Ever-increasing global demand for efficient and durable information exchange has created a race to develop next-generation technology platforms. Powered by an ability to design and fabricate circuits, detectors, and actuators at the nanometer scale, CNSI researchers are breaking new ground in the creation of fast, flexible, and scalable electronic devices toward applications ranging from bio/electro/chemical sensors and neuromorphic computing to high-speed multimodal imaging and lens-free microscopy platforms for telemedicine.

Flexible Electronics

The concept of flexible electronic devices has long been the domain of science fiction. Researchers at CNSI are making that vision a reality by developing new materials that enable vastly more powerful and sensitive medical devices, display technologies, computer-interfaces, solar cells and wearable devices. Efforts like those led by Xiangfeng Duan, whose team leverages the increased efficiency and capability of layered semiconductors to fabricate field effect transistors made from two-dimensional materials that are just a few atoms thick, have demonstrated performance improvements of nearly 40-50 times over conventional approaches.

AFFILIATED FACULTY:     Xiangfeng Duan     Qibing Pei     Yu Huang


Increasing the number of circuit elements, especially transistors, in electronic devices leads to the dramatic improvements in performance and efficiency that power our digital world. Teams of researchers at CNSI, like the one led by Yang Yang, aim to develop high performance electronic materials and devices. Yang’s group develops high-performance, solution-processed oxide thin film transistors through material and device engineering. Approaches like these make the promise of printable high-speed electronic devices such as displays, sensors and logic circuits a future reality.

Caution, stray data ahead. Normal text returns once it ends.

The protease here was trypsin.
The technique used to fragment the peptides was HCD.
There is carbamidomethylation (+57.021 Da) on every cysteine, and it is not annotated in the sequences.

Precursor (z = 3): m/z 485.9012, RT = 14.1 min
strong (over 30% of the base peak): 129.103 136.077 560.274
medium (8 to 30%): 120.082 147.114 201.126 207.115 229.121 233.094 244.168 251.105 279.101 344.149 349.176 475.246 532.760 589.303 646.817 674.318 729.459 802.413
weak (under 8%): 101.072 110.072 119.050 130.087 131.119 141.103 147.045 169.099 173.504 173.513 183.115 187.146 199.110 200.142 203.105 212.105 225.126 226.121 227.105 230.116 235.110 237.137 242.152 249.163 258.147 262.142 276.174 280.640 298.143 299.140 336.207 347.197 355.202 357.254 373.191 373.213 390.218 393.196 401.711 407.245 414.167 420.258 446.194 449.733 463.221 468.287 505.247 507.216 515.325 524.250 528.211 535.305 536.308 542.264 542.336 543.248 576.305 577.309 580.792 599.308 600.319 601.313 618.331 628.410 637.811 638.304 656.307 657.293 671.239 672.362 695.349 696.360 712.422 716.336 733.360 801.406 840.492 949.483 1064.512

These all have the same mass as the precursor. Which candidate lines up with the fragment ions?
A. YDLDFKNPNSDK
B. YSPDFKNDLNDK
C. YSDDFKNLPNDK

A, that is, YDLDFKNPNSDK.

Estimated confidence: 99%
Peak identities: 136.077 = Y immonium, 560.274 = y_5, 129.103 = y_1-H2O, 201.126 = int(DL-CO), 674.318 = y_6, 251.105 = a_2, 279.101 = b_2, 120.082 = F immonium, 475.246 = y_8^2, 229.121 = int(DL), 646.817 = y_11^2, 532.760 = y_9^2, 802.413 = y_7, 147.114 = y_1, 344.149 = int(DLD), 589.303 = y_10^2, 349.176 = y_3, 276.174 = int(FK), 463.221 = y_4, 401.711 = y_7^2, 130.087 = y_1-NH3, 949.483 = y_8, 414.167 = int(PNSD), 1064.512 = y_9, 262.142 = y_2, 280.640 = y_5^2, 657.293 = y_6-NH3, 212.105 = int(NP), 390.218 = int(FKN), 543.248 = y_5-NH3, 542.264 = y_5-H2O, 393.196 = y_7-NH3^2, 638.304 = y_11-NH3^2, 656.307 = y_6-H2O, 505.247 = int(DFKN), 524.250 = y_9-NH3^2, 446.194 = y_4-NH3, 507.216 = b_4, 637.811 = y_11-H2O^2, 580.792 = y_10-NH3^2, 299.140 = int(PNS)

AFFILIATED FACULTY:    Xiangfeng Duan     Kang Wang      Yang Yang


Enzyme-linked immunosorbant assay, or ELISA, is a diagnostic tool that identifies antigens in blood samples such as HIV, West Nile virus, and hepatitis B. A team led by Dr. Aydogan Ozcan has developed a new mobile phone-based device that can read ELISA plates in the field with the same level of accuracy as the large machines normally found in clinical laboratories. The body of the device is created with a 3D printer and attaches to a smartphone, which transmits the ELISA images to UCLA servers through a custom-designed app. Images are analyzed and the diagnostic results are sent back to the phone within approximately one minute.

AFFILIATED FACULTY:    Laurent Bentolila     Aydogan Ozcan     Tatiana Segura

Neuromorphic Computing

As computational tasks become increasingly difficult in a world of big data, systems to address modern challenges in collection, processing, and analysis of large datasets are increasingly necessary. Researchers at CNSI are attacking the challenges of next-generation computing by combining concepts of neuroscience and machine learning with nanoscale materials. An exemplar of this approach are James Gimzewski and Adam Stieg, who are developing complex nanoarchitectures that have structural similarity to neocortex and exhibit properties which make them an ideal platform to addresses the difficulty of mimicking biological neural networks in artificial computing environments.

AFFILIATED FACULTY:    Yong Chen     James Gimzewski     Adam Stieg     Kang Wang


Research News – Beyond CMOS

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